One of the most prominent perspectives on meaning in life is that of Frankl (1959, 1984). He

2800 WordsApr 23, 201912 Pages
One of the most prominent perspectives on meaning in life is that of Frankl (1959, 1984). He describes meaning in life as having found a reason for living and a feeling or experience that one’s life is of significance. In Frankl’s view, meaning in life refers to a sense of being committed to, and fulfilling, a higher purpose in life. This purposefulness provides one with a reason for living (the term purpose is often used as a synonym for meaning). It makes life more than just a survival quest, but rather an experience of one’s life as having made or being able to make a difference in the world. According to Yalom (1980), two questions one can ask pertaining the meaning are “what is the meaning of life?” and “what is the meaning of my…show more content…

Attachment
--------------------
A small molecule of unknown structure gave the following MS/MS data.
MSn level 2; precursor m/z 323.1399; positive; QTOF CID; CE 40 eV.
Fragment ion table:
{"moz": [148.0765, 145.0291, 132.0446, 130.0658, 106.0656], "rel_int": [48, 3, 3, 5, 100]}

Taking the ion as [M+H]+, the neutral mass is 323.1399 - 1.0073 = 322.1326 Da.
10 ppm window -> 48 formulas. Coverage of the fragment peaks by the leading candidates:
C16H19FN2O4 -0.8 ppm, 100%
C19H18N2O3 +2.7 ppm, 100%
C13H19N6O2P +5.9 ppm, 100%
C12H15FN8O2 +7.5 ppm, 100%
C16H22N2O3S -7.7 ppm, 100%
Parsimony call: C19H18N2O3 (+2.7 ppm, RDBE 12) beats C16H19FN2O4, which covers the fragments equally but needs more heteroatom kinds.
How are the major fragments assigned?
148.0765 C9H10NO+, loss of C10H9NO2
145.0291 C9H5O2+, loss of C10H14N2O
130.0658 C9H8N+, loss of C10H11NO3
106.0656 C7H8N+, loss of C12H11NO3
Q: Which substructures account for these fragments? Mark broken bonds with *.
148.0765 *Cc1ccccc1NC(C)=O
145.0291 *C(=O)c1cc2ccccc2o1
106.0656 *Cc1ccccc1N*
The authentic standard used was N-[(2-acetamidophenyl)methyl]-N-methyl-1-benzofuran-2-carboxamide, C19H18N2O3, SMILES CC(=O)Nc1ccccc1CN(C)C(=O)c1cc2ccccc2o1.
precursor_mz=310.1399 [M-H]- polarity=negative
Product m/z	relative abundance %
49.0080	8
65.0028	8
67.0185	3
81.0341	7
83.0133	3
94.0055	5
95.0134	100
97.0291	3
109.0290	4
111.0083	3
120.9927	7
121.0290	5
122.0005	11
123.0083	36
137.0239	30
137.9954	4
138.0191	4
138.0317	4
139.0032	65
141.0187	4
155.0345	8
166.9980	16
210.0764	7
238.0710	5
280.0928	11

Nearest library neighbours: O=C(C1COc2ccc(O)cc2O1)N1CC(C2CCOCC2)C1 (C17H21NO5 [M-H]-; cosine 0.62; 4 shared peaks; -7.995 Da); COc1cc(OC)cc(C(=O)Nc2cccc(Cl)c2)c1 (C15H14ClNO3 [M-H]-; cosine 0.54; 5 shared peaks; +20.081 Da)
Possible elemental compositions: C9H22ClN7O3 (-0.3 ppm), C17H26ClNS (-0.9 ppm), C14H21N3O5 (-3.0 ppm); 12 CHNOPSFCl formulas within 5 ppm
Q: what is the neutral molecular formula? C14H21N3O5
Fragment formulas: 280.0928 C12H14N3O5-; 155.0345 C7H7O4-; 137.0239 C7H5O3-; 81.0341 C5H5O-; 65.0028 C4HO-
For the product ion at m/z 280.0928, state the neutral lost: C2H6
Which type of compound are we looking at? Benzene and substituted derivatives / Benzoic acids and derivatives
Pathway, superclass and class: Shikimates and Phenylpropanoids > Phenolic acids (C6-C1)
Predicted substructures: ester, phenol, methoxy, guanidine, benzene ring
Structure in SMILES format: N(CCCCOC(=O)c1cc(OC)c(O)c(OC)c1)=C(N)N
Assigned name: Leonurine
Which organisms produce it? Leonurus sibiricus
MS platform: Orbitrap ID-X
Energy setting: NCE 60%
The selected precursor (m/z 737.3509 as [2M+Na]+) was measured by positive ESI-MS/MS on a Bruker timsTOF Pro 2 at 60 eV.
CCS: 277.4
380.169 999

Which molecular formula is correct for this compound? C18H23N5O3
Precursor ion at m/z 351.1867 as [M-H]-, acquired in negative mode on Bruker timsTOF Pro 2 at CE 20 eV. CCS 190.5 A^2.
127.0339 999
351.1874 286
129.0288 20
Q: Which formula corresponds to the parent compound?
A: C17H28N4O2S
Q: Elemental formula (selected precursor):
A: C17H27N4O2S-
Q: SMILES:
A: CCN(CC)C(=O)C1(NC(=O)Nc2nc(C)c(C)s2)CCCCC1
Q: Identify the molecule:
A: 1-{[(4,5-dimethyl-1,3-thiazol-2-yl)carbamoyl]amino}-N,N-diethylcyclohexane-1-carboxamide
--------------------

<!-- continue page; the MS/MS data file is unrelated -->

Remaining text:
As long as he remains conscious, he has irresponsibleness. This responsibility remains with him to the last moment of his existence.” Reker’s (2000) conception of existential meaning overlaps with Yalom’s (1980) afore mentioned two questions. He defines existential meaning as “attempts to understand how events in life fit into a larger context. It involves the process of creating and/or discovering meaning, which is fascinated by a sense of coherence (sense of order, reason for existence) and a sense of purpose in life (mission in life, direction, goal orientation)” (p.39). Coherence seems to address Yalom’s first question (“what is the meaning of life?”) whereas a sense of purpose could be seen as a response to the second (“what is the meaning of my life?”). Also central to Reker’s formulation of existential meaning are what he refers to as the “core processes” of meaning- making, i.e., searching for meaning and finding meaning. Baumeister (1991) took a somewhat different track by suggesting that the meaning of one’s life is not a distinct form of meaning. Rather, it is no different from the meaning in a sentence: the parts come together to form a coherent whole, it can be comprehended by other people, it fits into a wider context, and it evokes particular assumptions understood by the culture. The two functions meaning serves, according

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